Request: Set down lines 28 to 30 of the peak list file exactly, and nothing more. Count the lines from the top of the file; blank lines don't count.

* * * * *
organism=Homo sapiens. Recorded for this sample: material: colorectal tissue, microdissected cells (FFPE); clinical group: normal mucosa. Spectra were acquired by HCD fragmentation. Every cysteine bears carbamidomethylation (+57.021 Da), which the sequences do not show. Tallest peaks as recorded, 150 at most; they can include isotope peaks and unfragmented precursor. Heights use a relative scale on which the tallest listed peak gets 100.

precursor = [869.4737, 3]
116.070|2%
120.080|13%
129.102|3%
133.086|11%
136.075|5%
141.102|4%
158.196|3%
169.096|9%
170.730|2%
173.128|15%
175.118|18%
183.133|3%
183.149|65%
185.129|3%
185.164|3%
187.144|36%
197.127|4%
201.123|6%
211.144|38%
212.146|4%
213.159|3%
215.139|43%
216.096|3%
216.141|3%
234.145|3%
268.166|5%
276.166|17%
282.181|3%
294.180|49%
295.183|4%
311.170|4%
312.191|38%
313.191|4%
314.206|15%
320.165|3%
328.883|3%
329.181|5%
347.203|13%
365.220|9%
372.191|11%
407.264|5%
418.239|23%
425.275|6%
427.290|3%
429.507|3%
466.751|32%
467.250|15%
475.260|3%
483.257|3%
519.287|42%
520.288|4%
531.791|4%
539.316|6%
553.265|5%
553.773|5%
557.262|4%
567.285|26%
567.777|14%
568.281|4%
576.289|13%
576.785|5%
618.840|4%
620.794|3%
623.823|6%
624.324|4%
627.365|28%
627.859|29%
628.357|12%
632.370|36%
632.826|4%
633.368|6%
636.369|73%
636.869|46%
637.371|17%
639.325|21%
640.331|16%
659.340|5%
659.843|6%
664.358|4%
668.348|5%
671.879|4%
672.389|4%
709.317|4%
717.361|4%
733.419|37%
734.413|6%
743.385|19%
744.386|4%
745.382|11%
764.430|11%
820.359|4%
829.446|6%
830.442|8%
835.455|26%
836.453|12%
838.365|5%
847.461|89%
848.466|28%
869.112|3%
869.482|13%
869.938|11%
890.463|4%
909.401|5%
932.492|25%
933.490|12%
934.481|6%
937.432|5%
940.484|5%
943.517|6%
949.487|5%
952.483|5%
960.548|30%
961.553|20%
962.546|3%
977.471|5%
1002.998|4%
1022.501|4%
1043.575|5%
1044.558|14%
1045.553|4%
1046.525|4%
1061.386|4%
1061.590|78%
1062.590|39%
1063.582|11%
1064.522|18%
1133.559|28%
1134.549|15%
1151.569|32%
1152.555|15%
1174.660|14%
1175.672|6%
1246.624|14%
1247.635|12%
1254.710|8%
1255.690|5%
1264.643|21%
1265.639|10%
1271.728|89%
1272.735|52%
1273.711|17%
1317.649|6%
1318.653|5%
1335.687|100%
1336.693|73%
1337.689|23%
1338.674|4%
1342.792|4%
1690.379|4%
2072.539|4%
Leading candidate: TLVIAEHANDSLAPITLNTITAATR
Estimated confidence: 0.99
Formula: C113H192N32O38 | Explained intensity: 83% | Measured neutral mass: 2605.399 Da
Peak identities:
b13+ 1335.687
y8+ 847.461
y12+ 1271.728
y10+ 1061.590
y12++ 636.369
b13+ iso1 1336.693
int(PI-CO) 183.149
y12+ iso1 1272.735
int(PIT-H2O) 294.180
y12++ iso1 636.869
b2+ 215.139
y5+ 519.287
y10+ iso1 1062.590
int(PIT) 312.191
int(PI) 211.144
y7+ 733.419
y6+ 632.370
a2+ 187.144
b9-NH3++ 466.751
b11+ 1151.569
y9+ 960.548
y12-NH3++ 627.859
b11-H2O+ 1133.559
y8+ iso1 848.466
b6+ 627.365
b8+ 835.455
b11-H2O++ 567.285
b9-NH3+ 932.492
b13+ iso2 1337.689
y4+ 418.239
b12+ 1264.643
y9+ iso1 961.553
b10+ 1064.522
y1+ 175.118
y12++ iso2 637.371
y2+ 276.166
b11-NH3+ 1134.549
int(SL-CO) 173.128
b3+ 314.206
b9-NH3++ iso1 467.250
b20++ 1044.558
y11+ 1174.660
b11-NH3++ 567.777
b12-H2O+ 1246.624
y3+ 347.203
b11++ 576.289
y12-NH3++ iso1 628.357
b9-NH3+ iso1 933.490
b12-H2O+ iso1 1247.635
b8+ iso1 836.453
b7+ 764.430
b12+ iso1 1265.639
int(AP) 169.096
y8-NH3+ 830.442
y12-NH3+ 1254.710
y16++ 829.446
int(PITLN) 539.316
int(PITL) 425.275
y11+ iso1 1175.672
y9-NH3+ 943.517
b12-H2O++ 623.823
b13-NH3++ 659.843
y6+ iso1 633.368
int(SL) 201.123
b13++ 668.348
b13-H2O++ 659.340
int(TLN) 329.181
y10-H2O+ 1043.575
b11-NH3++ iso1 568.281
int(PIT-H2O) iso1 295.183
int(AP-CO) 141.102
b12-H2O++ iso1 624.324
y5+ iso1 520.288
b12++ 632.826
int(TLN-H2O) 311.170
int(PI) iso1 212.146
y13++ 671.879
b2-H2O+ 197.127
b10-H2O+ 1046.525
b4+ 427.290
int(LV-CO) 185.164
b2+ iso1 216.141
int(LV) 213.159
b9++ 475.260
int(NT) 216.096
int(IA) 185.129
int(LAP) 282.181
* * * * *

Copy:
268.166|5%
276.166|17%
282.181|3%